Antibiotic resistance of anaerobic bacteria of the Bacteroides fragilis group isolated in Europe
The June issue of Clinical Microbiology and Infectious Diseases published the results of a study on the antibiotic resistance of anaerobic bacteria of the group Bacteroides fragilis, isolated in Europe , conducted under the supervision of world-renowned Swedish microbiologist Karl-Erica Nord (C.-E. Nord).
The study involved 37 laboratories from 19 European countries. 1280 strains of anaerobic bacteria from the B.fragilis group were studied. For each of them, the biochemical characteristics were determined, as well as the sensitivity to modern anti-anerobic drugs (cefoxitin, clindamycin, moxifloxacin, imipenem, piperacillin / tazobactam and metronidazole) and the production of β-lactamases.
Among the strains studied, B.fragilis (65%), B.thetaiotaomicron (16%) and B.vulgatus (8% ) predominant other representatives of this group of anaerobic bacteria were much less common.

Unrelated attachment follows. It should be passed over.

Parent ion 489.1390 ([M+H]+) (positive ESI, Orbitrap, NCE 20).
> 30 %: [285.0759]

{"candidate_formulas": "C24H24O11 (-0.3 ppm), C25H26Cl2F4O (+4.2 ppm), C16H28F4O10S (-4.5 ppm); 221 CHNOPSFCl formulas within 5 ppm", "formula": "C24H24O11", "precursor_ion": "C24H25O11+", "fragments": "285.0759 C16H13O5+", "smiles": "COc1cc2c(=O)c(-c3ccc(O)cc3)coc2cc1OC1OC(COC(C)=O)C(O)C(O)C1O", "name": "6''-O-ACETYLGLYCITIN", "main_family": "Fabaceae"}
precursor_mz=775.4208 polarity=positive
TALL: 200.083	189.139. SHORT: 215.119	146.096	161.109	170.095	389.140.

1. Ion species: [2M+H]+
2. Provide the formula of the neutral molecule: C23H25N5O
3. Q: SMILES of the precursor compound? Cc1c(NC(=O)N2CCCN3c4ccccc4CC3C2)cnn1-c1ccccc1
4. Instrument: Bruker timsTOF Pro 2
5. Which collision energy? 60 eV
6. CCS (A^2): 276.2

According to the results of the study, it was found that the vast majority of the anaerobic strains studied (96%) produced β-lactamases and 99% were resistant to ampicillin. The frequency of resistance to anti-anerobic drugs of different classes was: cefoxitin - 6%, clindamycin - 15%, moxifloxacin - 9%. The most active drugs against anaerobes were imipenem, piperacillin / tazobactam and metronidazole (less than 1% of resistant strains).
Comparing the data with the results of a similar study carried out in 1992, the sensitivity of bacteria of the B.fragilis group to anti-anaerobic drugs in Europe decreased. An increase in the frequency of resistance to all of the drugs studied was noted.
Currently, there is an increase in the resistance of various types of anaerobes to antibacterial preparations around the world, although the data obtained in different countries or regions can vary considerably. Therefore, there is an urgent need to continue multicenter studies of the sensitivity of anaerobic bacteria, in particular representatives of the B.fragilis group.